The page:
The Economist:
Integrated Transformation

How rising consumer expectations are turning companies outside-in

The Economist Intelligence Unit

Integrated Transformation is an Economist Intelligence Unit Report, sponsored by Salesforce. In this paper, The Economist Intelligence Unit explores how companies are adapting to evolving customer expectations and preferences, and how this has affected operations, business processes, decision-making and business models.


Chapter 3: Forging a new culture

Across function and rank, customer experience is everyone’s job

At KLM Royal Dutch Airlines, the Customer Experience Committee meets every two weeks. It is chaired by Boet Kreiken, the airline’s executive vice-president of customer experience, but it also brings to the table a wide cross-section of key leaders from across the business. This group includes the airline’s president and CEO Pieter Elbers and its chief operating officer Rene de Groot; its heads of flight operations and in-flight services; and representatives from the airline’s finance, digital and commercial sales teams.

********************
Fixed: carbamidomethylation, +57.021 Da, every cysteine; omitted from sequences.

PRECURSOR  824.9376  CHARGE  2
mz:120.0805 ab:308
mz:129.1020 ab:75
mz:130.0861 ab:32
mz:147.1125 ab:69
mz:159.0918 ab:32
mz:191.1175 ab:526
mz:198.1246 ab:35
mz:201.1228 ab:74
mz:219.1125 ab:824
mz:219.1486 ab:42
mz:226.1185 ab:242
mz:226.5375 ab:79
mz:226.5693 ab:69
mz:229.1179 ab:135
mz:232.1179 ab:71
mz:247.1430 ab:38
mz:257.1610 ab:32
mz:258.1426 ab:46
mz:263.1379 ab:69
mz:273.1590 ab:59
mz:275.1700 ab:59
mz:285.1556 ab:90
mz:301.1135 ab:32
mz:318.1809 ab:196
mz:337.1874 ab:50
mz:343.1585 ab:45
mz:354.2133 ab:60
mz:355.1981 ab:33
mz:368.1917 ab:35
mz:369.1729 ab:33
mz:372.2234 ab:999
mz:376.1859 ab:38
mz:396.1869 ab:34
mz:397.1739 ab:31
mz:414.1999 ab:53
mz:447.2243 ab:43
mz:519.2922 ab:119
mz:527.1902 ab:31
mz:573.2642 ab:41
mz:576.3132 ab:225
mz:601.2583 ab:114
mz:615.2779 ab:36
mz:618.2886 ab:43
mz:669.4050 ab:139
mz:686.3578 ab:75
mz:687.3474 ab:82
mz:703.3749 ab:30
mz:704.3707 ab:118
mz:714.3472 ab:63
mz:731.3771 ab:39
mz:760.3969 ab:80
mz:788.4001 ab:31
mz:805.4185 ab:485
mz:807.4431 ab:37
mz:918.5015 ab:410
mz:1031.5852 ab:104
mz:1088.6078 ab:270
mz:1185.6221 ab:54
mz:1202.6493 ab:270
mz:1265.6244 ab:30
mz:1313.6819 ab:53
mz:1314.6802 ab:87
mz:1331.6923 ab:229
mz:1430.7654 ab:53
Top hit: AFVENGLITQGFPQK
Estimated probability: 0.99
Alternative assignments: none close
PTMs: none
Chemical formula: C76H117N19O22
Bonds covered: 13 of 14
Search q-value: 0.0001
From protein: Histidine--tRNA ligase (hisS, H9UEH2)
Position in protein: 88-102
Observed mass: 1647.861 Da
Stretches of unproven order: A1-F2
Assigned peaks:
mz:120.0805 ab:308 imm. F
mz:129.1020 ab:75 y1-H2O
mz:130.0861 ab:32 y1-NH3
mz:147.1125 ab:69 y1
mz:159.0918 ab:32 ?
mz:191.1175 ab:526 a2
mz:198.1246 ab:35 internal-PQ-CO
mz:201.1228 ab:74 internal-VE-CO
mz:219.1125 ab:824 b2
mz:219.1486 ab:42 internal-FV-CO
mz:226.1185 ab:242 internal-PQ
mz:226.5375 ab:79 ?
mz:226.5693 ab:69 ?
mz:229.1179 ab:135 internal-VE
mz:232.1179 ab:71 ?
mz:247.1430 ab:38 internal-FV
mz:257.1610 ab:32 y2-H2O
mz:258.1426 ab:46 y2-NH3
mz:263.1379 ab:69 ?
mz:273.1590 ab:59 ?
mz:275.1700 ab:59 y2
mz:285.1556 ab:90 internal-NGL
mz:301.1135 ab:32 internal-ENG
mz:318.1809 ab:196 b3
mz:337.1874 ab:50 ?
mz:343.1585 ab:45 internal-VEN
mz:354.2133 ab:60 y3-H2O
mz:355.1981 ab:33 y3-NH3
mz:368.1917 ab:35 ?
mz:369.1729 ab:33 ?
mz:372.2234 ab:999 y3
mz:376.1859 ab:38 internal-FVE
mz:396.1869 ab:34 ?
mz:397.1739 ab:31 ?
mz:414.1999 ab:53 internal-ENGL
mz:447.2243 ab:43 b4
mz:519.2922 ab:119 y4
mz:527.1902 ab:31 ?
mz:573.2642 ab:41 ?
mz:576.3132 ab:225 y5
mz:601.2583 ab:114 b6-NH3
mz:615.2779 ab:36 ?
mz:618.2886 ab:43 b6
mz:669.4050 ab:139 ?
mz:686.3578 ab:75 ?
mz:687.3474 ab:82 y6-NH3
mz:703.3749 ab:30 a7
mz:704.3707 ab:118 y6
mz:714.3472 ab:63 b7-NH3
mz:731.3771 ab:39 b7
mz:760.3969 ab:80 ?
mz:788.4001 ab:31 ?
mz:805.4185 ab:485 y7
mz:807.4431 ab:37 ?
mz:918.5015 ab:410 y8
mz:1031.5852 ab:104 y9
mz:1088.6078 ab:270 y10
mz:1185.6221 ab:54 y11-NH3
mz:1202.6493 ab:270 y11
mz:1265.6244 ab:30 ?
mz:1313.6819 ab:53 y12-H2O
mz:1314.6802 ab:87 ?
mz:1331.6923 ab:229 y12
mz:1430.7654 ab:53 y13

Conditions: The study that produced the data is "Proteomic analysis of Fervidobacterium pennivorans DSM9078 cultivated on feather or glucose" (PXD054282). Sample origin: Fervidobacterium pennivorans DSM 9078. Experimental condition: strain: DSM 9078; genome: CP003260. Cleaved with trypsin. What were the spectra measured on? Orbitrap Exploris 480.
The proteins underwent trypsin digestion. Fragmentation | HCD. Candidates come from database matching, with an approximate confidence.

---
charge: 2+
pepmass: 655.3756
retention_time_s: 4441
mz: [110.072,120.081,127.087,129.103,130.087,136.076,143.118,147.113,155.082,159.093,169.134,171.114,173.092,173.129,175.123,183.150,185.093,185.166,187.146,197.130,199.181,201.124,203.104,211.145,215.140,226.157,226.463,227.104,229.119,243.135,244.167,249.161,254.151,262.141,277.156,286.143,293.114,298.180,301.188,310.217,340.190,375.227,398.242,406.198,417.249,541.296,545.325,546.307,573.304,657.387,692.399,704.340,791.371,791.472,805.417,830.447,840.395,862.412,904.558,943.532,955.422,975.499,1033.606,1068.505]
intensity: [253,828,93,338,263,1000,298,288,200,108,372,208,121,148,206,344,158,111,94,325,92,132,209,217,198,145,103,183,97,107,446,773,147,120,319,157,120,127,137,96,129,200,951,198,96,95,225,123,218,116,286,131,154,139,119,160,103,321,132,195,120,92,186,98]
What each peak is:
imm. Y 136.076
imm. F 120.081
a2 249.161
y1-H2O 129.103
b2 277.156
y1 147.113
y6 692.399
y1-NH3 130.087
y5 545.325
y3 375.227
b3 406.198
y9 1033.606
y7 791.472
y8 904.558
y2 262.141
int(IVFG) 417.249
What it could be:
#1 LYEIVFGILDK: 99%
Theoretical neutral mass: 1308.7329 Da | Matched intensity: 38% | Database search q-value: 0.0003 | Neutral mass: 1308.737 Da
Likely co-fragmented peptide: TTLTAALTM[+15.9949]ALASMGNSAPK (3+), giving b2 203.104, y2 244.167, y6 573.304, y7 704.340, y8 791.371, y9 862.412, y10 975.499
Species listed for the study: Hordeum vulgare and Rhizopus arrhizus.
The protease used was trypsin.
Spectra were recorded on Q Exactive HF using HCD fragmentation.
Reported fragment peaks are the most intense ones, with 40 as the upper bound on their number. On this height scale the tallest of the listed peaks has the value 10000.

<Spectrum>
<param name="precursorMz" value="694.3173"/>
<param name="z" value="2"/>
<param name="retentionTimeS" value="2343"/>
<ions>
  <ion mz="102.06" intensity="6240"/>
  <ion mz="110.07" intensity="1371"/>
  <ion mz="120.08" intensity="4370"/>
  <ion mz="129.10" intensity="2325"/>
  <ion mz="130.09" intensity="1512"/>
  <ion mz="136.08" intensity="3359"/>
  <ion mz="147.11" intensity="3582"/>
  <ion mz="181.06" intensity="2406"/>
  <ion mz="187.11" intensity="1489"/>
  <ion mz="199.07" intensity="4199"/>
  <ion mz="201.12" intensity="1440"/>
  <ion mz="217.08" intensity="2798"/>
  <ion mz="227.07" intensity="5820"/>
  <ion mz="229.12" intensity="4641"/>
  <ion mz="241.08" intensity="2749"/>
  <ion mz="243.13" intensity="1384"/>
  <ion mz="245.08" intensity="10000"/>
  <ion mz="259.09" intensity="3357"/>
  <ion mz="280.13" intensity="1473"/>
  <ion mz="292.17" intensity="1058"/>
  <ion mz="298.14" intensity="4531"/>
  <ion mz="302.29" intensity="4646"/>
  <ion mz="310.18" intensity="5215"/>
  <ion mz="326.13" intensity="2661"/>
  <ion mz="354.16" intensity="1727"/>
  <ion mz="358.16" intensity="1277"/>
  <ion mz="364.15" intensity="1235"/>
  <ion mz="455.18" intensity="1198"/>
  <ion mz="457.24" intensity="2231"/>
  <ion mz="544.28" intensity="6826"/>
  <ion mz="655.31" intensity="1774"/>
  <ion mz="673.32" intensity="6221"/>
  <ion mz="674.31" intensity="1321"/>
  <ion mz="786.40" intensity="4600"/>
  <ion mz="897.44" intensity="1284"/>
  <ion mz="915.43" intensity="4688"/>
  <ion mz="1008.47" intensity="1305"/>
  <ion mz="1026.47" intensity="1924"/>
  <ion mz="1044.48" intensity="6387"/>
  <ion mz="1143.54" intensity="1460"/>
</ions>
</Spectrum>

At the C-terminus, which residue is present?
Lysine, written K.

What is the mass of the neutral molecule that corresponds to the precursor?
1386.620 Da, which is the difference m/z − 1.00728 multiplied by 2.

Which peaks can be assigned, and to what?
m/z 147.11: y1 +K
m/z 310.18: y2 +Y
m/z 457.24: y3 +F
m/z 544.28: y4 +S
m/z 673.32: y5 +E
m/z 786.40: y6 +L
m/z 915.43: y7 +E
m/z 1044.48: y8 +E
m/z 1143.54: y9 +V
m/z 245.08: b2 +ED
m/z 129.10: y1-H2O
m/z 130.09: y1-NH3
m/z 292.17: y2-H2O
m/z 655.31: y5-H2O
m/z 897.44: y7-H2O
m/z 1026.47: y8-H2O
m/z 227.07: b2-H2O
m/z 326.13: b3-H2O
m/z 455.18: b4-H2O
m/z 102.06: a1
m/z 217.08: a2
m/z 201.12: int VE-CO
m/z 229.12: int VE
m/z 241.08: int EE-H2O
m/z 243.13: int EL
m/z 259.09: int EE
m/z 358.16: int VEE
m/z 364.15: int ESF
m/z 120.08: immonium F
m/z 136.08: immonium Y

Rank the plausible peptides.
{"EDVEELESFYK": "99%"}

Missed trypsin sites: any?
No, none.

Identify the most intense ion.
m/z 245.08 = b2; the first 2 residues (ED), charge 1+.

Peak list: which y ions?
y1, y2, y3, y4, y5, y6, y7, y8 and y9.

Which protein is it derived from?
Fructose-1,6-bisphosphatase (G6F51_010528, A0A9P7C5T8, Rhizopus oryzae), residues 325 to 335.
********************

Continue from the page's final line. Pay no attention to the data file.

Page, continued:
Topics discussed by this group are wide-ranging, according to Mr Kreiken. At a recent meeting, they included KLM’s social media strategy—in particular, how they were reaching customers on Instagram, where it has 1.2m followers—and plans to introduce immigration pre-clearance at Amsterdam’s Schiphol airport for passengers flying to the US, so they can skip the immigration queues when they reach their destination.

The committee also talked about creating more seamless digital integrations with partner airlines, so that a passenger using the KLM mobile app, for example, could use it to select their seat on a flight operated by Delta Air Lines, and vice versa. Finally, they considered how recent academic research into human behaviour might be relevant in forming strategies for managing different types of customers when they face disruption. “That was a kind of unusual one for us,” Mr Kreiken acknowledges.